By Meagan Day
The university existed before capitalism, and has sometimes resisted obedience to the dictates of the capitalist market, pursuing not profit but truth and knowledge. But capitalism devours what it can, and as it extends its domination, it comes as little surprise that the modern university becomes increasingly subservient to what Ellen Meiksins Wood calls “the dictates of the capitalist market — its imperatives of competition, accumulation, profit-maximization, and increasing labour-productivity.”
In academia, that imperative manifests itself in visible ways: publish or perish, funding or famine.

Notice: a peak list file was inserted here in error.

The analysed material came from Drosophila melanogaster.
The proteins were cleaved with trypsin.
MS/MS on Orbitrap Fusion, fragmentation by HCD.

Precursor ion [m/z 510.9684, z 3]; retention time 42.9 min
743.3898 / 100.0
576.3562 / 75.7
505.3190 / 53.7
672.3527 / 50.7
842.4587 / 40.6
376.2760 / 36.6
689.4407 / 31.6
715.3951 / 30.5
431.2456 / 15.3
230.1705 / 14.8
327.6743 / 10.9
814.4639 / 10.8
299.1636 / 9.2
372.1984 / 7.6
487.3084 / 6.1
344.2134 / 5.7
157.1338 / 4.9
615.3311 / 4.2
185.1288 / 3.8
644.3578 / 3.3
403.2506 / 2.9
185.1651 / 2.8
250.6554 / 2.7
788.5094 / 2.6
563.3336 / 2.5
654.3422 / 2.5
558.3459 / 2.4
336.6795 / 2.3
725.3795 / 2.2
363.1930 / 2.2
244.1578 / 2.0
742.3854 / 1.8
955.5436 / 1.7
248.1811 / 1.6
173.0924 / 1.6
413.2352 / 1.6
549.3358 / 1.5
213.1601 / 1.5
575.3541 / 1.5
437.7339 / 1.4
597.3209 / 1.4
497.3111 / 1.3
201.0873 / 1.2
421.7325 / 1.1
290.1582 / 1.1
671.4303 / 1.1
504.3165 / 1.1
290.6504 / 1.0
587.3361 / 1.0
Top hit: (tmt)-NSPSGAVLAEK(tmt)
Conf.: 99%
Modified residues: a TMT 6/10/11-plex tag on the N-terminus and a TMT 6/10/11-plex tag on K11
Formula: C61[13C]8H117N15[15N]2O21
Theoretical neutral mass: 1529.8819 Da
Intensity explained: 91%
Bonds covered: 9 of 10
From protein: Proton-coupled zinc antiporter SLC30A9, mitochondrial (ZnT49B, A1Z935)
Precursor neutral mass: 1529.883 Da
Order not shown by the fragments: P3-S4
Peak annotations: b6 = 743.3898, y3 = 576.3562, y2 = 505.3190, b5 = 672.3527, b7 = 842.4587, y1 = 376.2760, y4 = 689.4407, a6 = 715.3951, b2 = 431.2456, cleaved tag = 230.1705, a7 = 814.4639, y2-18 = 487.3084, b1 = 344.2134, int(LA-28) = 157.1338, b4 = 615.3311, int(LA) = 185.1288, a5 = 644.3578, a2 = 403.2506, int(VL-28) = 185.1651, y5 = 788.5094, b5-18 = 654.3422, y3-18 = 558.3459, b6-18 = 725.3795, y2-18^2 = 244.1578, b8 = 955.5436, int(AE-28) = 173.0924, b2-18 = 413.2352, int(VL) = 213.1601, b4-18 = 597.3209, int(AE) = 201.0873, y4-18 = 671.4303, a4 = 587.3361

Without public investment, universities are compelled to play by private sector rules, i.e., to operate like businesses. Businesses, of course, are all about the bottom line — and the health of the bottom line depends on profit maximization, which in turn depends on careful and constant evaluation of inputs and outputs. The result for academic science, according to researchers Marc A. Edwards and Siddhartha Roy in their paper “Academic Research in the 21st Century: Maintaining Scientific Integrity in a Climate of Perverse Incentives and Hypercompetition,” has been the introduction of a new regime of quantitative performance metrics, which governs almost everything scientific researchers do and has observable impacts on their work practices.